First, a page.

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Death and Student Loans: One Family’s Story

Michael Lux Blog, News, Profiles in Student Loans, Student Loans 1 Comment

When confronting our own mortality, student loans are given little, if any, consideration.  However, the very public dispute between the family of a deceased Duke Law student and Sallie Mae shows exactly what can happen.

Most people would assume that when you die, your student loans are wiped off the books.  In most cases they are right.  In fact, this is the rule with federal loans.  However, with some private loans, this is not the case.  This brings us to the Katbi family…

Andrew Katbi was a talented and passionate Duke Law student when his life was unexpectedly cut short by a 95 car pile-up.  Following his untimely death, the Katbi family sent notice of his death to all of his student loan lenders.  Two of the three companies that serviced Andrew’s loans immediately forgave the loans, “no questions asked.”  The third company, Sallie Mae, acted differently.  Rather than forgiving Andrew’s loans, they put the entire balance of his loans in his mother’s name… because she was the co-signer of the loans.

At this point the still grieving family, led by Andrew’s sister Olivia, lashed out against Sallie Mae in a Twitter campaign aimed at drawing attention to their plight.  It worked.  As Olivia astutely pointed out, the loan would have been forgiven had Andrew been permanently disabled in the accident, but because he died, the debt was charged to his mother.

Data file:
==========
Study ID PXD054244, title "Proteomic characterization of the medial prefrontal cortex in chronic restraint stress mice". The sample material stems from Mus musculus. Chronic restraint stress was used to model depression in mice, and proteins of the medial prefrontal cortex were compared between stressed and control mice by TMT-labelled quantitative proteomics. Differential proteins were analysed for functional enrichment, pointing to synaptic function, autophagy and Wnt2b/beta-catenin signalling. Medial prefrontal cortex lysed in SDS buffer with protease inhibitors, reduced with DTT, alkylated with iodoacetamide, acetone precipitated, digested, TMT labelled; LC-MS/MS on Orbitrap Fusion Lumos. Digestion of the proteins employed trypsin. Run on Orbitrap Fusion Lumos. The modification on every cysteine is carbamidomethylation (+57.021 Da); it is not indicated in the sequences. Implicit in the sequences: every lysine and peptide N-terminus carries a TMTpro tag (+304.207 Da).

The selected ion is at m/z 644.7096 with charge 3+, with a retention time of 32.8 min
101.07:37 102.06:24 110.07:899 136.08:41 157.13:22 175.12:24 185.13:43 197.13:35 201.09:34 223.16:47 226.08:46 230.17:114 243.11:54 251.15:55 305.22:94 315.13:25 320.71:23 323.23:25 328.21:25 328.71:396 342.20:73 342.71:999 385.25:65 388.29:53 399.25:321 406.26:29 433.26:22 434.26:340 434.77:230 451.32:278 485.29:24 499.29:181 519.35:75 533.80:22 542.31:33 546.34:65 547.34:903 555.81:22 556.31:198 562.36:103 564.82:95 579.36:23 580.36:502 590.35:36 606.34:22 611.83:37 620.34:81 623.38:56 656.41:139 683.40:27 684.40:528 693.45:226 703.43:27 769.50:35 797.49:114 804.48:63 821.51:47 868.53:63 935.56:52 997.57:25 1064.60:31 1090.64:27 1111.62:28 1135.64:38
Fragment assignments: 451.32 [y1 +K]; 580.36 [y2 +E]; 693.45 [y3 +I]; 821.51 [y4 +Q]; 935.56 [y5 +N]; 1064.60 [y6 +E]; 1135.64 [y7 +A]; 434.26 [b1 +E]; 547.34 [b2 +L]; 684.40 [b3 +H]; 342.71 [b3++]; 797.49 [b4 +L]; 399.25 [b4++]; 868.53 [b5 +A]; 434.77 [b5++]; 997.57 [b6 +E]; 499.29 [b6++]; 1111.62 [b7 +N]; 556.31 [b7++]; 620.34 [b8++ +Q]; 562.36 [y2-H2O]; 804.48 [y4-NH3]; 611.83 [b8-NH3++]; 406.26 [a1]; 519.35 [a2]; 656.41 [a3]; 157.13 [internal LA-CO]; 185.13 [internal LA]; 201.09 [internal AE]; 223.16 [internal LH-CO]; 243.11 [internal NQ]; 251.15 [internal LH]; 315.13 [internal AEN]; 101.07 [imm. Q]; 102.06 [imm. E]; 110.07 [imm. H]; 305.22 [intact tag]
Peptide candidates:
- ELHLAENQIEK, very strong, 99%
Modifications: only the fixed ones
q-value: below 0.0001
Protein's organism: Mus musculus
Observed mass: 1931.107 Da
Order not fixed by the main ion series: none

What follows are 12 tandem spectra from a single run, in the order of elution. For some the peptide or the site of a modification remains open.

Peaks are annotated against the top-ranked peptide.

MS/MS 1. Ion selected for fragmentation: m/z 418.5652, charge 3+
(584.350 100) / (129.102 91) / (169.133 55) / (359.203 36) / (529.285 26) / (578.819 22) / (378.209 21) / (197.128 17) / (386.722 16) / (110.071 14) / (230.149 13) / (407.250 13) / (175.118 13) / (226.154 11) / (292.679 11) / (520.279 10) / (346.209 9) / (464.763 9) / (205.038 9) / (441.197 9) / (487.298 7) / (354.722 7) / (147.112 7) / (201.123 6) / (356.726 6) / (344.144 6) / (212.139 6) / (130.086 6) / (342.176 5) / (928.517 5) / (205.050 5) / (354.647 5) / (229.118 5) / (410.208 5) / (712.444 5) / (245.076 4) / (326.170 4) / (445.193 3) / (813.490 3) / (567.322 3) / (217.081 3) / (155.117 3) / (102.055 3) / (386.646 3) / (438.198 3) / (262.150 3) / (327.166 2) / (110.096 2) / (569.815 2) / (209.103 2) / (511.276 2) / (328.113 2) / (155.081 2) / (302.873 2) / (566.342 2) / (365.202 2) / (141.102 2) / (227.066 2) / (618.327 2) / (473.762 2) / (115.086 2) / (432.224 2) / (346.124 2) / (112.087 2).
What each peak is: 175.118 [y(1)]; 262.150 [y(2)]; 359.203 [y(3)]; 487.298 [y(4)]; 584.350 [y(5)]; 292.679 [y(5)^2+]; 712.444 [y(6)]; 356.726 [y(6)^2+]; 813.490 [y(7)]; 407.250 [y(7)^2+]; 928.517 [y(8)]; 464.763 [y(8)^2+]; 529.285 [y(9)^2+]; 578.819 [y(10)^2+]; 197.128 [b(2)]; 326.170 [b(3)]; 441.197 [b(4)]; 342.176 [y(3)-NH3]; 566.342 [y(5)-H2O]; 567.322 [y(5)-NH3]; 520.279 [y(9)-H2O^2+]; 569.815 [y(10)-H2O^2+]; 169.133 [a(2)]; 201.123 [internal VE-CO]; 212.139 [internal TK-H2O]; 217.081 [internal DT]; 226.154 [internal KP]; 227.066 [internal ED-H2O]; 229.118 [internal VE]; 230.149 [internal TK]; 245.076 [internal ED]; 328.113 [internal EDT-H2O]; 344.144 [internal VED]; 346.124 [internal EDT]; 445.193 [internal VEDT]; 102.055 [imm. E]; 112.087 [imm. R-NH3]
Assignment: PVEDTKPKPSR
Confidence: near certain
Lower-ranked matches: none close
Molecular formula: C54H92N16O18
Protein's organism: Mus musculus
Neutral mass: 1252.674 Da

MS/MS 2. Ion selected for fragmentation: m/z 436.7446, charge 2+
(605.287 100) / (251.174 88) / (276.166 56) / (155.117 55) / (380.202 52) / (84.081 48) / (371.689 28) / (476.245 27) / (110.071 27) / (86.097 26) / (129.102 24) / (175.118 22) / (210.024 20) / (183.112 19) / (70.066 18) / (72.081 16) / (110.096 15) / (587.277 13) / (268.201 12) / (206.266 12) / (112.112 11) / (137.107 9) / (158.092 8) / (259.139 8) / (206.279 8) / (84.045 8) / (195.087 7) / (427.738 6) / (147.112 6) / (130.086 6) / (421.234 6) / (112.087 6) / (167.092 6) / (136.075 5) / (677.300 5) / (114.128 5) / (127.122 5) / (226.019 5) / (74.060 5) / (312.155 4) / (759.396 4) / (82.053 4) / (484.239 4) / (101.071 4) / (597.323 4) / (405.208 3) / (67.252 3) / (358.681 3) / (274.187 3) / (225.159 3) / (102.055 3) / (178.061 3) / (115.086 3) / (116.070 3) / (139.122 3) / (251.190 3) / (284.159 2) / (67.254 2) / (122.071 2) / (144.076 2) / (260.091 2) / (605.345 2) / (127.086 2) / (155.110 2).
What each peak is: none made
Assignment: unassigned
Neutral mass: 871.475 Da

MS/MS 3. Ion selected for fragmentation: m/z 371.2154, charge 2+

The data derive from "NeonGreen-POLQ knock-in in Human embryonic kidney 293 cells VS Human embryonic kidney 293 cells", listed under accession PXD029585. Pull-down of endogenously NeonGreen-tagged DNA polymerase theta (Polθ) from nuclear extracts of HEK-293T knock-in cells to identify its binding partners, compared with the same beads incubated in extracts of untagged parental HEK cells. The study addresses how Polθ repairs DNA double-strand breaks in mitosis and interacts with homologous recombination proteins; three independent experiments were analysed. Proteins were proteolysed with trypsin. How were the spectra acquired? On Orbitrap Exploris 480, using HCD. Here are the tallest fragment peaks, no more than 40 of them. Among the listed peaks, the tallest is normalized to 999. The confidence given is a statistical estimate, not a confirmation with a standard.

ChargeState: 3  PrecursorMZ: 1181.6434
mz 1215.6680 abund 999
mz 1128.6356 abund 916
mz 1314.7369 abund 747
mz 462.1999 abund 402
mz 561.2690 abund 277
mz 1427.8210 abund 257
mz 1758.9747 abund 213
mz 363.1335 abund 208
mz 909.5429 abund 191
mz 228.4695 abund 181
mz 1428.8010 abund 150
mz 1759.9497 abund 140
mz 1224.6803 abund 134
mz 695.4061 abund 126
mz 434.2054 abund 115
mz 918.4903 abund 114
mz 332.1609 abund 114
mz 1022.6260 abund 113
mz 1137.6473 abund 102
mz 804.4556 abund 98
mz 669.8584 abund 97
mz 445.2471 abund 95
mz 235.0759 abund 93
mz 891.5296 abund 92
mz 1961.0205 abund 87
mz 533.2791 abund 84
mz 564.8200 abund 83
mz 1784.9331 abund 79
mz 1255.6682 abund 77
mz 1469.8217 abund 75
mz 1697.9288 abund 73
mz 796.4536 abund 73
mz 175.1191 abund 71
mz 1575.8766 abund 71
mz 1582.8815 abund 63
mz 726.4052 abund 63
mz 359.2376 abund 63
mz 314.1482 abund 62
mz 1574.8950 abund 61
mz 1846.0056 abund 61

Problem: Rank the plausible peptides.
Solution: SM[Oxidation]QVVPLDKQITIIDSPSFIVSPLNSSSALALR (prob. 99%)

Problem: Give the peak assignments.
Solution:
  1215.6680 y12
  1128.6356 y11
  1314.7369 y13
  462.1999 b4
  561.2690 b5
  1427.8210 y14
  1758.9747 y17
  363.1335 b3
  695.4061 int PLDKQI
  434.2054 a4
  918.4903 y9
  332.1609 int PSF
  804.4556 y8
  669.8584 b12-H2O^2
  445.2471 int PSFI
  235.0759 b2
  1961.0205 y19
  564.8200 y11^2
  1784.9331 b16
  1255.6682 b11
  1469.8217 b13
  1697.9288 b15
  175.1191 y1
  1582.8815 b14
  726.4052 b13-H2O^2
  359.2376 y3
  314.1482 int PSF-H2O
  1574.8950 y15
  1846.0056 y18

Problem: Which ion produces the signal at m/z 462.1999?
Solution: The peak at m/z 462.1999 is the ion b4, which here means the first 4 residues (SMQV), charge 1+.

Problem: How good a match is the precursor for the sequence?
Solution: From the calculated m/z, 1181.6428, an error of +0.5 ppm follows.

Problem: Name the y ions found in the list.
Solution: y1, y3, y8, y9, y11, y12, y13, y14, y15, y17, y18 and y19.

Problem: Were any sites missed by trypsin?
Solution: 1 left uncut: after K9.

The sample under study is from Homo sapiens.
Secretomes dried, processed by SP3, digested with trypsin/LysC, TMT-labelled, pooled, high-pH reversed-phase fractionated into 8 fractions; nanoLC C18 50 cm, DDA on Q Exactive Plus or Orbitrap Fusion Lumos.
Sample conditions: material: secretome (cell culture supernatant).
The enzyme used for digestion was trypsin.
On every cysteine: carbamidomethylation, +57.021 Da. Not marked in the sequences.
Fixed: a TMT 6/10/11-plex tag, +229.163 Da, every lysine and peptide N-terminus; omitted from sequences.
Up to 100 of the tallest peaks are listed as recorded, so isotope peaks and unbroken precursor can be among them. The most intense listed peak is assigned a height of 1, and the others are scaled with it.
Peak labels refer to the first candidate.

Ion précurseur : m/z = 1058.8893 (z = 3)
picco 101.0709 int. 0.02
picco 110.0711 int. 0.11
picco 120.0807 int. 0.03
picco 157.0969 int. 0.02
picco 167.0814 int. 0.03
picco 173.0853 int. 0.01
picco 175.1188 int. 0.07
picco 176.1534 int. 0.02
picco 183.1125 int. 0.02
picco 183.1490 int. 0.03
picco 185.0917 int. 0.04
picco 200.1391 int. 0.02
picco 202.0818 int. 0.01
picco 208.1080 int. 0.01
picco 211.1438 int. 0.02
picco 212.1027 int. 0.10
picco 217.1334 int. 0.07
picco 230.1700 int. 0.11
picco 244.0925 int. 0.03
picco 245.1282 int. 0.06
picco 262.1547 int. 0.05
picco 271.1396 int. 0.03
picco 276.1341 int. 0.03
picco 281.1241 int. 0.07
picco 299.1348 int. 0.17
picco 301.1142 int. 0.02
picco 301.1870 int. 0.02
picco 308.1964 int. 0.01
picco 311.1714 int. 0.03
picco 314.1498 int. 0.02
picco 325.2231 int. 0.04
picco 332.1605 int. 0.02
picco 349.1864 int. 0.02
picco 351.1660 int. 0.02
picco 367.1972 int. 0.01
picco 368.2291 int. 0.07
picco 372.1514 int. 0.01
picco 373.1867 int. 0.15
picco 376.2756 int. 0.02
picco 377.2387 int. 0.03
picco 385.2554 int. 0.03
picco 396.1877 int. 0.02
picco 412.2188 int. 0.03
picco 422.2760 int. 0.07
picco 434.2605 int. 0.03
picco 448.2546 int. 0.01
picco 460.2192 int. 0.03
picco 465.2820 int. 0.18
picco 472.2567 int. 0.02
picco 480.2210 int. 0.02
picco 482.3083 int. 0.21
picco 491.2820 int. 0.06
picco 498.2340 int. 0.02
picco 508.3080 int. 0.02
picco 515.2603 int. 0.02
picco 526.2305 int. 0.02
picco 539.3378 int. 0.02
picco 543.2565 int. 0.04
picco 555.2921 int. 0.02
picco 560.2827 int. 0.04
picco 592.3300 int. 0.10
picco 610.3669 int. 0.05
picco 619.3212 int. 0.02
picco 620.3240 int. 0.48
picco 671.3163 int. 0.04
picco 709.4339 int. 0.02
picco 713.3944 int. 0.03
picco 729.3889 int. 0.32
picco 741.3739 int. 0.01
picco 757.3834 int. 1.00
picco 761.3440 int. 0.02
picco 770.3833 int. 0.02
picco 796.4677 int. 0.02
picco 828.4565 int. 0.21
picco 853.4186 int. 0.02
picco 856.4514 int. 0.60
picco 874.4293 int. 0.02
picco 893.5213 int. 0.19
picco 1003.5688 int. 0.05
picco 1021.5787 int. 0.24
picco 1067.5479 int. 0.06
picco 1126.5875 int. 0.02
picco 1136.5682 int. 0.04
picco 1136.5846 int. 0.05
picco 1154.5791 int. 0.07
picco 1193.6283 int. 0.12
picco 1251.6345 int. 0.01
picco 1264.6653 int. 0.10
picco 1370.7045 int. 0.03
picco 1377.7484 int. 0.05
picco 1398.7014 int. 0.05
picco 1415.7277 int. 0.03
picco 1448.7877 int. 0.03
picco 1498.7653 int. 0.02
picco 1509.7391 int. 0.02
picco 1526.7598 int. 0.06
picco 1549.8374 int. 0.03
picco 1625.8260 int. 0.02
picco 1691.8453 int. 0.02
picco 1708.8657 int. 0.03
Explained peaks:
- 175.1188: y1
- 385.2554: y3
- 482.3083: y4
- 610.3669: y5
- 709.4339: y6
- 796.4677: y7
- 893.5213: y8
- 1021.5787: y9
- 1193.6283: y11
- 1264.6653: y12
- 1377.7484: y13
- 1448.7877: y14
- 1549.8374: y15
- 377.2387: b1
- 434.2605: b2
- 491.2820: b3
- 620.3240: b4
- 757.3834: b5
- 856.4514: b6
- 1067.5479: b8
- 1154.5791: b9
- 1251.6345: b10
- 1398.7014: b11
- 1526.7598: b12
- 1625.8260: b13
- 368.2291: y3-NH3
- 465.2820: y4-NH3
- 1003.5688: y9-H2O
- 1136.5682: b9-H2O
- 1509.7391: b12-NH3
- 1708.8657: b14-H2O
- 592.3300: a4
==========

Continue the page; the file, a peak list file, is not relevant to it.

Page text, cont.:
In the end Sallie Mae caved to the growing media coverage and the Twitter campaign stopped.  The final agreement between the Katbi family and Sallie Mae was not public, but Olivia’s final words on the subject summed things up best:

1. I don’t think we should be the exception to the rule, I think the rule needs to be changed. Public outrage often only way to achieve this

— Olivia Katbi (@livkittykat) January 17, 2014

What are the lessons to learn here?

The first lesson is to read the fine print on your student loans before you sign anything.  Make sure your co-signer won’t get stuck with your debt should you become permanently disabled or pass away.  Your family may not have the success that the Katbi family had in dealing with this issue.

Secondly, always remember how the big banks and major lenders operate.  The money you are loaned is not given to you because they want you to get the opportunity to go to college, it is because they know they can turn a profit.  Unfortunately, concepts like right and wrong have little influence over the big lenders.  Charging the debt to the grieving mother of a recently deceased student seems wrong on so many levels, but that it was Sallie Mae did.  It wasn’t until the clever twitter campaign gained traction that things changed.  It appears that appealing to the bottom line of the lender is the best way to communicate a message and get what you want.


  • rn74

    You’re really off base here. Sallie Mae was correct to proceed against the cosigner. I’m sorry this young man died, but his mother co-signed his loan. Sallie Mae paid for his education to that point. If Duke wanted to refunded the money, that’s up to them. Sallie Mae, however, fulfilled it’s obligation and deserved to be paid back.

    All they did was raise the cost of future borrowers. Next time, buy life insurance.